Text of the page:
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Linear probing with constant independence
 In STOC ’07: Proceedings of the thirtyninth annual ACM symposium on Theory of computing
, 2007
"... Hashing with linear probing dates back to the 1950s, and is among the most studied algorithms. In recent years it has become one of the most important hash table organizations since it uses the cache of modern computers very well. Unfortunately, previous analyses rely either on complicated and space ..."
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Cited by 15 (2 self)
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Hashing with linear probing dates back to the 1950s, and is among the most studied algorithms. In recent years it has become one of the most important hash table organizations since it uses the cache of modern computers very well. Unfortunately, previous analyses rely either on complicated and space consuming hash functions, or on the unrealistic assumption of free access to a truly random hash function. Already Carter and Wegman, in their seminal paper on universal hashing, raised the question of extending their analysis to linear probing. However, we show in this paper that linear probing using a pairwise independent family may have expected logarithmic cost per operation. On the positive side, we show that 5wise independence is enough to ensure constant expected time per operation. This resolves the question of finding a space and time efficient hash function that provably ensures good performance for linear probing.
String hashing for linear probing
 In Proc. 20th SODA
, 2009
"... Linear probing is one of the most popular implementations of dynamic hash tables storing all keys in a single array. When we get a key, we first hash it to a location. Next we probe consecutive locations until the key or an empty location is found. At STOC’07, Pagh et al. presented data sets where t ..."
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Cited by 8 (3 self)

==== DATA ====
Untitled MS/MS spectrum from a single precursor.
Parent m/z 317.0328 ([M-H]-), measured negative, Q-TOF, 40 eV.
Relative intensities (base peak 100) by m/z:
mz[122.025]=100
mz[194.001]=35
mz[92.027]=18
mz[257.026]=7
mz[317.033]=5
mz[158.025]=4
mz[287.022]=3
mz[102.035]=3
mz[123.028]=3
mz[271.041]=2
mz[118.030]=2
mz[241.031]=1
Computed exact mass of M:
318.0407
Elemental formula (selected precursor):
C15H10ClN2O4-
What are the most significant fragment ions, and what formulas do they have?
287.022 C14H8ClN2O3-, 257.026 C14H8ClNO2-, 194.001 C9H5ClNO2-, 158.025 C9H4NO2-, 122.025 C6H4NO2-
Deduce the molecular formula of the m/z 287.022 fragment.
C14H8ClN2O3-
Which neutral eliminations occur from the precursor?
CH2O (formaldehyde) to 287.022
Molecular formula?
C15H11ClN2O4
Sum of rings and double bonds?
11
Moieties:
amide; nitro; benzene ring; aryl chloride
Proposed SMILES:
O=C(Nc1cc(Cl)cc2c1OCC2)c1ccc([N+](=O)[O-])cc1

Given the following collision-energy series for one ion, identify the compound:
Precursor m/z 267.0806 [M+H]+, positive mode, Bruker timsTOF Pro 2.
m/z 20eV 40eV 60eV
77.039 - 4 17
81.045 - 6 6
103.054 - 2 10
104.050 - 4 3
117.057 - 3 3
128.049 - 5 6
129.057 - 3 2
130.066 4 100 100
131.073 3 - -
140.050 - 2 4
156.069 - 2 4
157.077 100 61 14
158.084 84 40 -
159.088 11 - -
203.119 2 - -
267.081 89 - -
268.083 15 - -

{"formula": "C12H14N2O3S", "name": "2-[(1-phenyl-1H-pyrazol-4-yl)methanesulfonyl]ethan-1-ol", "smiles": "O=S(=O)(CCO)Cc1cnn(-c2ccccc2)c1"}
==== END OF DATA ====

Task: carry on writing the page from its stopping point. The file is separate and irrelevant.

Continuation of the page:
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Linear probing is one of the most popular implementations of dynamic hash tables storing all keys in a single array. When we get a key, we first hash it to a location. Next we probe consecutive locations until the key or an empty location is found. At STOC’07, Pagh et al. presented data sets where the standard implementation of 2universal hashing leads to an expected number of Ω(log n) probes. They also showed that with 5universal hashing, the expected number of probes is constant. Unfortunately, we do not have 5universal hashing for, say, variable length strings. When we want to do such complex hashing from a complex domain, the generic standard solution is that we first do collision free hashing (w.h.p.) into a simpler intermediate domain, and second do the complicated hash function on this intermediate domain. Our contribution is that for an expected constant number of linear probes, it is suffices that each key has O(1) expected collisions with the first hash function, as long as the second hash function is 5universal. This means that the intermediate domain can be n times smaller, and such a smaller intermediate domain typically means that the overall hash function can be made simpler and at least twice as fast. The same doubling of hashing speed for O(1) expected probes follows for most domains bigger than 32bit integers, e.g., 64bit integers and fixed length strings. In addition, we study how the overhead from linear probing diminishes as the array gets larger, and what happens if strings are stored directly as intervals of the array. These cases were not considered by Pagh et al. 1
LINEAR PROBING WITH 5WISE INDEPENDENCE ∗
"... Abstract. Hashing with linear probing dates back to the 1950s, and is among the most studied algorithms for storing (key,value) pairs. In recent years it has become one of the most important hash table organizations since it uses the cache of modern computers very well. Unfortunately, previous analy ..."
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Cited by 1 (1 self)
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Abstract. Hashing with linear probing dates back to the 1950s, and is among the most studied algorithms for storing (key,value) pairs. In recent years it has become one of the most important hash table organizations since it uses the cache of modern computers very well. Unfortunately, previous analyses rely either on complicated and space consuming hash functions, or on the unrealistic assumption of free access to a hash function with random and independent function values. Carter and Wegman, in their seminal paper on universal hashing, raised the question of extending their analysis to linear probing. However, we show in this paper that linear probing using a 2wise independent hash function may have expected logarithmic cost per operation. Recently, Pǎtra¸scu and Thorup have shown that also 3 and 4wise independent hash functions may give rise to logarithmic expected query time. On the positive side, we show that 5wise independence is enough to ensure constant expected time per operation. This resolves the question of finding a space and time efficient hash function that provably ensures good performance for hashing with linear probing.